Dominican Court Stands for Life

by Church Militant  •  •  December 4, 2015   

Ruling affirms the "right to life is inviolable from conception until death"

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SANTO DOMINGO, Dominican Republic ( - A Dominican Republic court has struck down a law that sought to allow abortion in the country.

The Constitutional Court issued the ruling Wednesday overturning reforms to the penal code and upholding current pro-life law.

The amendment, which would allow abortion in cases of rape, incest or if the mother's life is at risk, was originally adopted by the Chamber of Deputies, the lower chamber of the Dominican Congress, last December and was actively promulgated by Dominican president Danilo Medina.

The initial push for change came in the wake of a proposed amendment affirming "the right to life is inviolable from conception until death." The resolution passed in 2009 in the Dominican National Assembly despite much international pressure from abortion advocates, with a vote of 128 in favor to 32 opposed.

The ratification of the amendment was met with intense criticism from pro-abortion organizations, with United Nations Program for Human Development coordinator Miguel Ceara Hatton claiming the pro-life legislation encourages illicit abortions and disregards women's rights.

Hatton also accused the Catholic Church, which actively supported the pro-life amendment, of meddling in the affairs of the country, claiming the Church "has become a source and a motor for social exclusion in the Dominican Republic. The dogma is placed ahead of the needs of the population, health, housing and better living conditions."

Dominican president Danilo Medina

The debate was resurrected last year when President Danilo Medina suggested to the Dominican congress reforms to the law that would permit circumstantial abortions; the amendments were scheduled to take effect late this December until it was nullified by Wednesday's ruling.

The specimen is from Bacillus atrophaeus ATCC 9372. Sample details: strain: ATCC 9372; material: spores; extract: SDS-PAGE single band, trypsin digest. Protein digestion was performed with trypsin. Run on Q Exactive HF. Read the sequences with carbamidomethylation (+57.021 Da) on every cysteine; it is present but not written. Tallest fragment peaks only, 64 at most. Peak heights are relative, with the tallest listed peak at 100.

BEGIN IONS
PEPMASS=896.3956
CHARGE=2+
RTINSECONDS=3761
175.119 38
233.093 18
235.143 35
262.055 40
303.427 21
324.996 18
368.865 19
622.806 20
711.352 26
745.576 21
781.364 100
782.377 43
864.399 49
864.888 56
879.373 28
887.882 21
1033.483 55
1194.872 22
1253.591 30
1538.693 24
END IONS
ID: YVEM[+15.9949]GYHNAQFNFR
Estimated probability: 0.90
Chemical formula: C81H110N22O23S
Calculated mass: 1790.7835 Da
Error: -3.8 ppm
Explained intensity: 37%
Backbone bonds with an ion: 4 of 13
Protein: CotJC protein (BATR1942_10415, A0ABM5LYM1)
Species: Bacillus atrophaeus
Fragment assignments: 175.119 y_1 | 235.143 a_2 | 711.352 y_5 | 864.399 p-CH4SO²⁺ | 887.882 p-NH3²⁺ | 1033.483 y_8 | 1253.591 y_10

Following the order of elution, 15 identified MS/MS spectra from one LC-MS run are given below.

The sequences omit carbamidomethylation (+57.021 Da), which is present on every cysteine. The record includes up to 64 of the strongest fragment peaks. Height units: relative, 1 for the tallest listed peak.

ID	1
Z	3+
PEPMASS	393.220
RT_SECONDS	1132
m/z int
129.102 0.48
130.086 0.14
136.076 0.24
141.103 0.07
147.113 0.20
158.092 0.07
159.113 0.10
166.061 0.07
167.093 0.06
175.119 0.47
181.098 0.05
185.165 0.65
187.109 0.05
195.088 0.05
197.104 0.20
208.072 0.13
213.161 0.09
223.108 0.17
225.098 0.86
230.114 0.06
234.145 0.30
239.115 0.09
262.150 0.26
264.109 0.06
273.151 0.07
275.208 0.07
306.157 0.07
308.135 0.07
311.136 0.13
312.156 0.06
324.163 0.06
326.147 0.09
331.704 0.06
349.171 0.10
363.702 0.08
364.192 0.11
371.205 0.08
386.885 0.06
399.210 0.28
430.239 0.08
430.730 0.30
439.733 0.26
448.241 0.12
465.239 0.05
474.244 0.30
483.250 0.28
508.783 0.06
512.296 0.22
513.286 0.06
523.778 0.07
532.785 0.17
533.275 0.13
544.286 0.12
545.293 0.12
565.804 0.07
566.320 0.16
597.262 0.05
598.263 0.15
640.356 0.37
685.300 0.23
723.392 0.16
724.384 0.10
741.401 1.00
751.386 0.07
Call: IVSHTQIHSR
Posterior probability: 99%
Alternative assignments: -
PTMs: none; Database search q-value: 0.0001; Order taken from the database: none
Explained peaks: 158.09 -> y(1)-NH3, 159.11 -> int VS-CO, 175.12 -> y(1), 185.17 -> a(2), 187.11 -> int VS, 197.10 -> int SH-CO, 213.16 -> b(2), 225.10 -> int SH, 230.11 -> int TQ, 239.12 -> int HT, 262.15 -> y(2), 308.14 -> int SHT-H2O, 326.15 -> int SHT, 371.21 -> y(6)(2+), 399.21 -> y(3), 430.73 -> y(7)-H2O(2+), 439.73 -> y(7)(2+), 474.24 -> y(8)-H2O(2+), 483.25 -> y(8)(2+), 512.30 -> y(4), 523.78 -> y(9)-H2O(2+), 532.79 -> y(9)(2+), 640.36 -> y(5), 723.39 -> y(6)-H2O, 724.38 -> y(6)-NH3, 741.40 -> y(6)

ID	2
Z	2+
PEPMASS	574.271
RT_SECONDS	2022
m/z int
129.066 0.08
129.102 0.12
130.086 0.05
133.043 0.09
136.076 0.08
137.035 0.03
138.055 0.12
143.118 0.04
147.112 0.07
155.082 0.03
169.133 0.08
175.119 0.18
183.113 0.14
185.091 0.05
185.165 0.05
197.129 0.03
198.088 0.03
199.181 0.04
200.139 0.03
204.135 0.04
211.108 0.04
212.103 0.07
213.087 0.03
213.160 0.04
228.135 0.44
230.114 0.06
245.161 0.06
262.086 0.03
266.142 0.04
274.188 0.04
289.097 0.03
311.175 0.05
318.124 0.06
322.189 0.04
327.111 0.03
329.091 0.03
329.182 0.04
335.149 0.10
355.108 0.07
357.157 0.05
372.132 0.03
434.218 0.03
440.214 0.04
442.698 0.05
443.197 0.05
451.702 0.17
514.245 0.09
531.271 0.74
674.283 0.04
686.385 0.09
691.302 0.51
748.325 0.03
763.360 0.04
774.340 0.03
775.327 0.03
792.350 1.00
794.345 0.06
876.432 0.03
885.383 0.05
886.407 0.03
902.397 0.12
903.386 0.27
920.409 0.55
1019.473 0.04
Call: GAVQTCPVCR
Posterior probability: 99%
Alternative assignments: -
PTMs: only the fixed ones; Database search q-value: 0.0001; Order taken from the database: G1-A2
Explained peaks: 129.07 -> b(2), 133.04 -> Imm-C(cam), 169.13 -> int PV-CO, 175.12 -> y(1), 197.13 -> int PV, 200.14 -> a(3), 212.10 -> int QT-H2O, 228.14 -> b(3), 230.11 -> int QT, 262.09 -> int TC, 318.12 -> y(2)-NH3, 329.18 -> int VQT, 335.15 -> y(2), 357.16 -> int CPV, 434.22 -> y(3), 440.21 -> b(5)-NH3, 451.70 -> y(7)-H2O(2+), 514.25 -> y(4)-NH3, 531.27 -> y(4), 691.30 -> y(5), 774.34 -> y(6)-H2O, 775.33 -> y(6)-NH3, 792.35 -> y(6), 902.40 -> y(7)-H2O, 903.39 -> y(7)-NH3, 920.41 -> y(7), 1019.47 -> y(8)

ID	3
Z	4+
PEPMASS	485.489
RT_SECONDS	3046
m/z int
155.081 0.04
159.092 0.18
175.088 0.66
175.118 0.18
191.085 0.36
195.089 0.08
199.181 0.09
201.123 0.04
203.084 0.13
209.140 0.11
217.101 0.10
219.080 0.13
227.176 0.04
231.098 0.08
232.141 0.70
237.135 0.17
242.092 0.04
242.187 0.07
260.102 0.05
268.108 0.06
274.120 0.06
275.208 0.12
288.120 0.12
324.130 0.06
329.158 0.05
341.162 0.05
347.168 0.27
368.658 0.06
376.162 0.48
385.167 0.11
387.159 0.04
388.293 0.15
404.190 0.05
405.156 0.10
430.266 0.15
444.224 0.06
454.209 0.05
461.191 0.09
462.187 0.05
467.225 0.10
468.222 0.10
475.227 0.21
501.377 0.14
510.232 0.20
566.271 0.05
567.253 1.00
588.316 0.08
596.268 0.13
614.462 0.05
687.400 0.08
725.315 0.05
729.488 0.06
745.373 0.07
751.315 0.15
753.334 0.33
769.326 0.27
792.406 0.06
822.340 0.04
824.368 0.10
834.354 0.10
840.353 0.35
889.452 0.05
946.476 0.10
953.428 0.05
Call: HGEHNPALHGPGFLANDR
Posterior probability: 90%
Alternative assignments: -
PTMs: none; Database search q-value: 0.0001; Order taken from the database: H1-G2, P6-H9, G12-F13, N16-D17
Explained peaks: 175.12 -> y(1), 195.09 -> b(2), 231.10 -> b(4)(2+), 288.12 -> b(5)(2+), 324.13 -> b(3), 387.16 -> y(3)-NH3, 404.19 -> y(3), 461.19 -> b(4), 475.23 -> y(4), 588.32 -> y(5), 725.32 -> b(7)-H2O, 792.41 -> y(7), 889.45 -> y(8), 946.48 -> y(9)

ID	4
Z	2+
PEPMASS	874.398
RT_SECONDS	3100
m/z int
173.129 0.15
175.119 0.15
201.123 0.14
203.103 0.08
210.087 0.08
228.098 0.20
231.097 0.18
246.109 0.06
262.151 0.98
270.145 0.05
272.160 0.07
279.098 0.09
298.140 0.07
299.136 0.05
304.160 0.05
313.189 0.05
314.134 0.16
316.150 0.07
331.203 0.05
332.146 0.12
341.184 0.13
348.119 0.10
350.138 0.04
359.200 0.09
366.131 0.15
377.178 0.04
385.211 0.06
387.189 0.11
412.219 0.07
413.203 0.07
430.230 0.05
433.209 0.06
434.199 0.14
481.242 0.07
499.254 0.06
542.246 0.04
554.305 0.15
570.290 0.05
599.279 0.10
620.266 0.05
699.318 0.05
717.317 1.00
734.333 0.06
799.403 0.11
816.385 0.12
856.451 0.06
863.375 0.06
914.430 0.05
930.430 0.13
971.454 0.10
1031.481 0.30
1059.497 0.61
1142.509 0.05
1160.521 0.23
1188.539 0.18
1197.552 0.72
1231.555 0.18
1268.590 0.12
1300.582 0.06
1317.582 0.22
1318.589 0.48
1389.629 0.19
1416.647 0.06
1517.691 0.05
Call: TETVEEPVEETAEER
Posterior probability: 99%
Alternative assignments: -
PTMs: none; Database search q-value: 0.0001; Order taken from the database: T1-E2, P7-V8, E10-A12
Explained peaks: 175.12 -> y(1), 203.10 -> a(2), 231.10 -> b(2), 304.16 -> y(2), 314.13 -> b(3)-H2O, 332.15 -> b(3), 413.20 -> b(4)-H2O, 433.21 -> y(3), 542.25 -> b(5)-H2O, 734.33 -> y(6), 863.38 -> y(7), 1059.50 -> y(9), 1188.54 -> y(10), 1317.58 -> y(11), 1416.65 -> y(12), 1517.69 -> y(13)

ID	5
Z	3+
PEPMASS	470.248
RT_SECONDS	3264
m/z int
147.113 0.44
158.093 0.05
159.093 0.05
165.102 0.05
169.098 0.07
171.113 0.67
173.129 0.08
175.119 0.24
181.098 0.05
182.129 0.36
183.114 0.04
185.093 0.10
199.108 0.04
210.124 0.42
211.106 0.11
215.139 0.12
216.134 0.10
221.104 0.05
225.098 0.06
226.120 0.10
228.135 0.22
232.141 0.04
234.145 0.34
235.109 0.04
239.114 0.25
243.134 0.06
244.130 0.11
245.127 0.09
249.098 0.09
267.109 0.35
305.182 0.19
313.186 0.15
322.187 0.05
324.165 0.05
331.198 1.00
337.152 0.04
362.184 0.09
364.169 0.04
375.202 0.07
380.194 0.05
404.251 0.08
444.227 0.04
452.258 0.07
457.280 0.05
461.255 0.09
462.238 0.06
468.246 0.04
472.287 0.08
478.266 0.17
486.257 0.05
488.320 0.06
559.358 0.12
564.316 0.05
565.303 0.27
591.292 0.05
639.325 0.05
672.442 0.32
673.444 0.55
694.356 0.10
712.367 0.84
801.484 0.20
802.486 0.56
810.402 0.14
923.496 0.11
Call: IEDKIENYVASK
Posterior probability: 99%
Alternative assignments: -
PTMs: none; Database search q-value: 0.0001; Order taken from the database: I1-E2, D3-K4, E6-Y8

The pro-life court ruling came as the result of petitioning by several pro-life organizations, which argued the law directly violates the constitution.

Several organizations have protested the court ruling, including Amnesty International, with American chapter director Erika Guevara Rosas stating the decision "takes women's and girls' human rights back to the 19th century."

"Its impact will be catastrophic for women and girls in the Dominican Republic who will continue to be criminalized, stigmatized and forced to seek out unsafe abortions because they are denied access to safe and legal medical treatment," she said.

Amnesty International and several other groups have officially filed amicus curiae briefs to the court, citing a resolution from the U.N. Committee Against Torture that claims in certain circumstances "denial of access to abortion services can lead to physical or mental suffering that amounts to torture or ill treatment."

The Constitutional Court is expected to issue a thorough explanation for its ruling, which cannot be appealed, within the coming days.

The Dominican Republic has historically been a Roman Catholic country, with a 2014 study asserting that 57 percent of the nation's citizens profess to be Catholic.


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